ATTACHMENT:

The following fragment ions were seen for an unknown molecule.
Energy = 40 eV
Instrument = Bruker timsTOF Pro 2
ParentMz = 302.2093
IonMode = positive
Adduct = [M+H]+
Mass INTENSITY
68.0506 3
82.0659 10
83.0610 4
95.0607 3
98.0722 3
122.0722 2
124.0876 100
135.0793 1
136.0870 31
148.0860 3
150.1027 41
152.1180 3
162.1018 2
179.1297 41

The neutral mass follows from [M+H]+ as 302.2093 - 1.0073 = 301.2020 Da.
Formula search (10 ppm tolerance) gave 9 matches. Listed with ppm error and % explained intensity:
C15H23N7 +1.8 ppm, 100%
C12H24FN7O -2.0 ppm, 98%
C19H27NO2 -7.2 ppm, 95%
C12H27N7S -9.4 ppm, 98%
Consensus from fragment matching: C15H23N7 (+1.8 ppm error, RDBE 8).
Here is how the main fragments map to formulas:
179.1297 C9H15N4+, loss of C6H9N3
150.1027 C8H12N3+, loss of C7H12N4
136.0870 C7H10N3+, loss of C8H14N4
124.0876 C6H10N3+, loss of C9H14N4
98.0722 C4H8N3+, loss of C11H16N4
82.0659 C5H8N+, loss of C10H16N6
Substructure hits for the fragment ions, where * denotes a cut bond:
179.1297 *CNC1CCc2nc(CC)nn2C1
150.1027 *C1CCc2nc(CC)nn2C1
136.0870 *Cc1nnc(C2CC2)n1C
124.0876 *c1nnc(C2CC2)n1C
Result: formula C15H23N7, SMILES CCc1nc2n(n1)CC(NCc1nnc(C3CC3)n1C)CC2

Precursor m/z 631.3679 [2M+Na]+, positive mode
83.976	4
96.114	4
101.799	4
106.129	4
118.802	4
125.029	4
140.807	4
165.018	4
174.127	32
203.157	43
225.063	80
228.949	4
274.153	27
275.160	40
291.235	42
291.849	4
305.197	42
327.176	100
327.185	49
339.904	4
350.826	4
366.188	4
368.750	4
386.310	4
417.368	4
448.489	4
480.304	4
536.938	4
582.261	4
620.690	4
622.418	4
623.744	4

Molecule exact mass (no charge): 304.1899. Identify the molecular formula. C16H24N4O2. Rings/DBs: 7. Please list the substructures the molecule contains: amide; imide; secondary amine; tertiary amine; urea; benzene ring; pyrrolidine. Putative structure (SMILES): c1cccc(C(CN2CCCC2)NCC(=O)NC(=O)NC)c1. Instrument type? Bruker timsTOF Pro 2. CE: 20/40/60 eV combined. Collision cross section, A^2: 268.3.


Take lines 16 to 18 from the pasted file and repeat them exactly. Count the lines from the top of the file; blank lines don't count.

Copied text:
136.0870 31
148.0860 3
150.1027 41